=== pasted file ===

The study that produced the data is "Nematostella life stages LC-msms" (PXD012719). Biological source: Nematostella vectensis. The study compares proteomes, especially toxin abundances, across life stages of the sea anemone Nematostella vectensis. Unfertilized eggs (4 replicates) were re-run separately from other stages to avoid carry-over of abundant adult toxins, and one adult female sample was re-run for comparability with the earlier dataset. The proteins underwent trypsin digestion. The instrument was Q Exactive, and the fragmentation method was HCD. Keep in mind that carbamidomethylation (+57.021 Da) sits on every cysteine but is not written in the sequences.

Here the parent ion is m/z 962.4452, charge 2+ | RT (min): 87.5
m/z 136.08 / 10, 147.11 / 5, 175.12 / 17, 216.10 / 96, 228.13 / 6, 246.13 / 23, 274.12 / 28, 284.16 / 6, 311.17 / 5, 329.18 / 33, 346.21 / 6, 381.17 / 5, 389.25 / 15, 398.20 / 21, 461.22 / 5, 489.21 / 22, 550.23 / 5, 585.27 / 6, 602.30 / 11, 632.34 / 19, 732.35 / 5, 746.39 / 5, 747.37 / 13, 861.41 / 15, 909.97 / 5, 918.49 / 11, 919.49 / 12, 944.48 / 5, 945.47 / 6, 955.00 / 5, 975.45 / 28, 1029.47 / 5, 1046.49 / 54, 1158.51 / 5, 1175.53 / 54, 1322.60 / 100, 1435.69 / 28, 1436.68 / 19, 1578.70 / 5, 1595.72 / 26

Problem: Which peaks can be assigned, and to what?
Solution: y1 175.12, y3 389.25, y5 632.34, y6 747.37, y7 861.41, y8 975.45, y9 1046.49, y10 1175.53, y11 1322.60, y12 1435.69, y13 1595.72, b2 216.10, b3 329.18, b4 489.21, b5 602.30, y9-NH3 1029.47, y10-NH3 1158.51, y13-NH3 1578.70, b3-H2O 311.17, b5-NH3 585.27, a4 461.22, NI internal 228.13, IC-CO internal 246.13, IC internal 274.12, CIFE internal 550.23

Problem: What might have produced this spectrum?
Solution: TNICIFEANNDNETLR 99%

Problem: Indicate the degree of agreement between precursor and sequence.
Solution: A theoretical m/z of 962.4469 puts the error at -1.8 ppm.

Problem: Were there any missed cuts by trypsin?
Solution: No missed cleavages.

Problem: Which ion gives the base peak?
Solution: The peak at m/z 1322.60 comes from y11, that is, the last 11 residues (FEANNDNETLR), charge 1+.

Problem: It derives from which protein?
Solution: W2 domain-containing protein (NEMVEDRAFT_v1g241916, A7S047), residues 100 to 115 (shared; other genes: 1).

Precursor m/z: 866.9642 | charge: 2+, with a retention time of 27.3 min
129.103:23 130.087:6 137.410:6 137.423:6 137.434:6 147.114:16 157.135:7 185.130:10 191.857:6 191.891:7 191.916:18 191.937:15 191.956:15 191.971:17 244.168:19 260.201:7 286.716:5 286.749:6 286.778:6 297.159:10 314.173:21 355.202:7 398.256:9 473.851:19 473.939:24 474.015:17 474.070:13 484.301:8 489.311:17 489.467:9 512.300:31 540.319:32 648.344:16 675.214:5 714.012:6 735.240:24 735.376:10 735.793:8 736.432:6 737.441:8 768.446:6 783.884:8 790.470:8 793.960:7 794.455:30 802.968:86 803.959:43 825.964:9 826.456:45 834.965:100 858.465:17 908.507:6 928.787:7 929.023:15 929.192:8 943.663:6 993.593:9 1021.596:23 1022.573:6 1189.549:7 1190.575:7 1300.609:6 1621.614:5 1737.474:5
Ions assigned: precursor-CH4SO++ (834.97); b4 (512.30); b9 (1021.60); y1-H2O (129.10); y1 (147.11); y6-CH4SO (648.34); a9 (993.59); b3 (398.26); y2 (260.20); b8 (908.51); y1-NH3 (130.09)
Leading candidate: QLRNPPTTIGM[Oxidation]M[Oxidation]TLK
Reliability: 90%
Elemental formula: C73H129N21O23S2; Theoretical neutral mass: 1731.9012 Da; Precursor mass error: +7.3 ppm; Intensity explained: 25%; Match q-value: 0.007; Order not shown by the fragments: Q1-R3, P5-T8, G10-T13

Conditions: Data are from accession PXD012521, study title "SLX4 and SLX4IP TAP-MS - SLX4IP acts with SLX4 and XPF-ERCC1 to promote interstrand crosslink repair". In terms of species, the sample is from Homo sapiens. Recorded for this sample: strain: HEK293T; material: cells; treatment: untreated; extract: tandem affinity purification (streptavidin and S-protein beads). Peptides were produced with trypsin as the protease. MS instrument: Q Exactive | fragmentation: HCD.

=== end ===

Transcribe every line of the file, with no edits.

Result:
The study that produced the data is "Nematostella life stages LC-msms" (PXD012719). Biological source: Nematostella vectensis. The study compares proteomes, especially toxin abundances, across life stages of the sea anemone Nematostella vectensis. Unfertilized eggs (4 replicates) were re-run separately from other stages to avoid carry-over of abundant adult toxins, and one adult female sample was re-run for comparability with the earlier dataset. The proteins underwent trypsin digestion. The instrument was Q Exactive, and the fragmentation method was HCD. Keep in mind that carbamidomethylation (+57.021 Da) sits on every cysteine but is not written in the sequences.

Here the parent ion is m/z 962.4452, charge 2+ | RT (min): 87.5
m/z 136.08 / 10, 147.11 / 5, 175.12 / 17, 216.10 / 96, 228.13 / 6, 246.13 / 23, 274.12 / 28, 284.16 / 6, 311.17 / 5, 329.18 / 33, 346.21 / 6, 381.17 / 5, 389.25 / 15, 398.20 / 21, 461.22 / 5, 489.21 / 22, 550.23 / 5, 585.27 / 6, 602.30 / 11, 632.34 / 19, 732.35 / 5, 746.39 / 5, 747.37 / 13, 861.41 / 15, 909.97 / 5, 918.49 / 11, 919.49 / 12, 944.48 / 5, 945.47 / 6, 955.00 / 5, 975.45 / 28, 1029.47 / 5, 1046.49 / 54, 1158.51 / 5, 1175.53 / 54, 1322.60 / 100, 1435.69 / 28, 1436.68 / 19, 1578.70 / 5, 1595.72 / 26

Problem: Which peaks can be assigned, and to what?
Solution: y1 175.12, y3 389.25, y5 632.34, y6 747.37, y7 861.41, y8 975.45, y9 1046.49, y10 1175.53, y11 1322.60, y12 1435.69, y13 1595.72, b2 216.10, b3 329.18, b4 489.21, b5 602.30, y9-NH3 1029.47, y10-NH3 1158.51, y13-NH3 1578.70, b3-H2O 311.17, b5-NH3 585.27, a4 461.22, NI internal 228.13, IC-CO internal 246.13, IC internal 274.12, CIFE internal 550.23

Problem: What might have produced this spectrum?
Solution: TNICIFEANNDNETLR 99%

Problem: Indicate the degree of agreement between precursor and sequence.
Solution: A theoretical m/z of 962.4469 puts the error at -1.8 ppm.

Problem: Were there any missed cuts by trypsin?
Solution: No missed cleavages.

Problem: Which ion gives the base peak?
Solution: The peak at m/z 1322.60 comes from y11, that is, the last 11 residues (FEANNDNETLR), charge 1+.

Problem: It derives from which protein?
Solution: W2 domain-containing protein (NEMVEDRAFT_v1g241916, A7S047), residues 100 to 115 (shared; other genes: 1).

Precursor m/z: 866.9642 | charge: 2+, with a retention time of 27.3 min
129.103:23 130.087:6 137.410:6 137.423:6 137.434:6 147.114:16 157.135:7 185.130:10 191.857:6 191.891:7 191.916:18 191.937:15 191.956:15 191.971:17 244.168:19 260.201:7 286.716:5 286.749:6 286.778:6 297.159:10 314.173:21 355.202:7 398.256:9 473.851:19 473.939:24 474.015:17 474.070:13 484.301:8 489.311:17 489.467:9 512.300:31 540.319:32 648.344:16 675.214:5 714.012:6 735.240:24 735.376:10 735.793:8 736.432:6 737.441:8 768.446:6 783.884:8 790.470:8 793.960:7 794.455:30 802.968:86 803.959:43 825.964:9 826.456:45 834.965:100 858.465:17 908.507:6 928.787:7 929.023:15 929.192:8 943.663:6 993.593:9 1021.596:23 1022.573:6 1189.549:7 1190.575:7 1300.609:6 1621.614:5 1737.474:5
Ions assigned: precursor-CH4SO++ (834.97); b4 (512.30); b9 (1021.60); y1-H2O (129.10); y1 (147.11); y6-CH4SO (648.34); a9 (993.59); b3 (398.26); y2 (260.20); b8 (908.51); y1-NH3 (130.09)
Leading candidate: QLRNPPTTIGM[Oxidation]M[Oxidation]TLK
Reliability: 90%
Elemental formula: C73H129N21O23S2; Theoretical neutral mass: 1731.9012 Da; Precursor mass error: +7.3 ppm; Intensity explained: 25%; Match q-value: 0.007; Order not shown by the fragments: Q1-R3, P5-T8, G10-T13

Conditions: Data are from accession PXD012521, study title "SLX4 and SLX4IP TAP-MS - SLX4IP acts with SLX4 and XPF-ERCC1 to promote interstrand crosslink repair". In terms of species, the sample is from Homo sapiens. Recorded for this sample: strain: HEK293T; material: cells; treatment: untreated; extract: tandem affinity purification (streptavidin and S-protein beads). Peptides were produced with trypsin as the protease. MS instrument: Q Exactive | fragmentation: HCD.